Kenya’s Early Adopter In Showbiz On The Next Big Disruption

Published 7 months ago
By Forbes Africa | Terryanne Chebet
Eugene Mbugua; image supplied
Eugene Mbugua; image supplied

The man behind the success of the The Real Housewives of Nairobi has an equally interesting story.

Amidst the ever-changing landscape of entrepreneurship, Eugene Mbugua is a role model in Kenya, embarking on a journey that found its roots in the most unexpected of places — a high school canteen. Nestled within the hallowed halls of Nairobi’s Upper Hill Boys High School, Mbugua took his first steps into the world of business by joining a student-owned canteen that offered break snacks. This early foray ignited the flames of entrepreneurship within him, leading him to become a shareholder in the venture and explore unique avenues, such as selling creatively-adorned envelopes to fellow students, designed for penning letters to girlfriends in other boarding schools, whose letters were sent via post.

When he moved on to university, he continued his quest to explore the world of business. He dabbled in various enterprises, from a shop selling bootleg DVDs to a haven for video game enthusiasts between classes. “I also tried my hand in different businesses varying from event management to a tour company; they all failed,” says Mbugua.


It was during his last year of university that the tide turned. A chance encounter with the world of film-making after high school, courtesy of a cousin who brought him to a film set, ignited a passion that would change his life’s course. This newfound love led him to pursue a course in television production at university, while concurrently managing his small businesses and exploring various job opportunities in the field.

Throughout this tumultuous journey, Mbugua held onto a dream – the dream of creating his own TV show.

“This whole time I pitched to quite a number of different TV stations. Eventually about a month prior to my graduation, our first show Young Rich was bought by a local station”. It focused on young entrepreneurs and quickly became a top-ranking, award-winning TV show. “That was our first milestone, the premiere of our first TV show Young Rich in 2013. It’s what set the ground for everything else that came”.

Mbugua and his team at D&R Studios went on to produce more than 20 television shows, establishing a prominent presence in Kenya’s media landscape. Their latest sensation, The Real Housewives of Nairobi, is capturing audiences’ attention not just in Kenya but on an international scale, thanks to collaborations with platforms like Showmax and NBCUniversal.


After a successful run of their reality show Kyallo Kulture, Mbugua got into the beauty space, forging partnerships with entities and personalities that allow the studio to not only take advantage of their clientele base but also tap into their huge following to provide value for audiences and broadcasters.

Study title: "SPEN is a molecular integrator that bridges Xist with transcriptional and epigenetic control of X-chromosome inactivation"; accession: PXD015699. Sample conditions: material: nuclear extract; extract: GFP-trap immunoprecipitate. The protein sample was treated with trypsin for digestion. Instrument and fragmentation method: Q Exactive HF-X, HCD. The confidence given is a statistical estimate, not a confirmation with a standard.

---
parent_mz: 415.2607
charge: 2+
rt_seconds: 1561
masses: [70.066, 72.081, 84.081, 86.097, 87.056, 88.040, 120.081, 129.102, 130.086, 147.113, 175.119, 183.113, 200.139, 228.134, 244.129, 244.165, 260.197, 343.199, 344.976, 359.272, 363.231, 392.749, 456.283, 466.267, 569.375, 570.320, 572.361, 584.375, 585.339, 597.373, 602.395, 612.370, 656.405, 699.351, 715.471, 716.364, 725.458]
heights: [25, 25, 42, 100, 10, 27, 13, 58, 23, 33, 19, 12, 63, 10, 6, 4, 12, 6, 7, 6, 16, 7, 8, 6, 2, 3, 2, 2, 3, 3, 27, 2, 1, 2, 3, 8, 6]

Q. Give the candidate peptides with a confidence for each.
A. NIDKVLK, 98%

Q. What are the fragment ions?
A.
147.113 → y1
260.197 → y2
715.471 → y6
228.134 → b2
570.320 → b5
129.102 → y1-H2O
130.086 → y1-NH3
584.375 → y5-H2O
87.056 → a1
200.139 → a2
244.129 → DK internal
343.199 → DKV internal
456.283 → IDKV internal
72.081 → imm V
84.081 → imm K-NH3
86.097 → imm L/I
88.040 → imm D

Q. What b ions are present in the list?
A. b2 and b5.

He recently launched a cosmetic line called Unapologetic in partnership with media personality and entrepreneur Betty Kyallo.

What makes Mbugua’s journey particularly fascinating is his ability to adapt and innovate. One major pivot came in 2020-2021 when D&R Studios attracted investment and established a governing board.

“We took in investment and set up a board which now governs the company and to which I answer to as CEO. The board’s input has often helped us expand our view of what our business is capable of and has also helped us put together governing structures needed to scale new heights,” says Mbugua.


This strategic move allowed him to expand the company’s horizons and put in place the structures needed for scaling greater heights. As an avid reader now learning to play the saxophone, he finds inspiration in books.

Challenges abound in the film and television industry, with the rapid growth of digital media and technological advancements like AI rendering some job roles obsolete. However, Mbugua and D&R Studios seem to have met these challenges with a proactive attitude. Mbugua predicts that streaming services will continue to thrive, offering on-demand content to an audience reluctant to return to traditional TV schedules. Self-publishing through platforms like TikTok and YouTube will also gain momentum, providing fame and fortune for emerging talent.

“What I think will provide the most disruption however is artificial intelligence. If one is able to use these tools well, it is possible to generate very good content very quickly and this might build some new fortunes and destroy others.”

For aspiring entrepreneurs entering the industry, Mbugua, an alum of the FORBES AFRICA 30 Under 30 list, offers an essential piece of advice: “Start where you are with what you have and embrace new technology quickly. In a rapidly-changing media landscape, early adopters are handsomely rewarded.”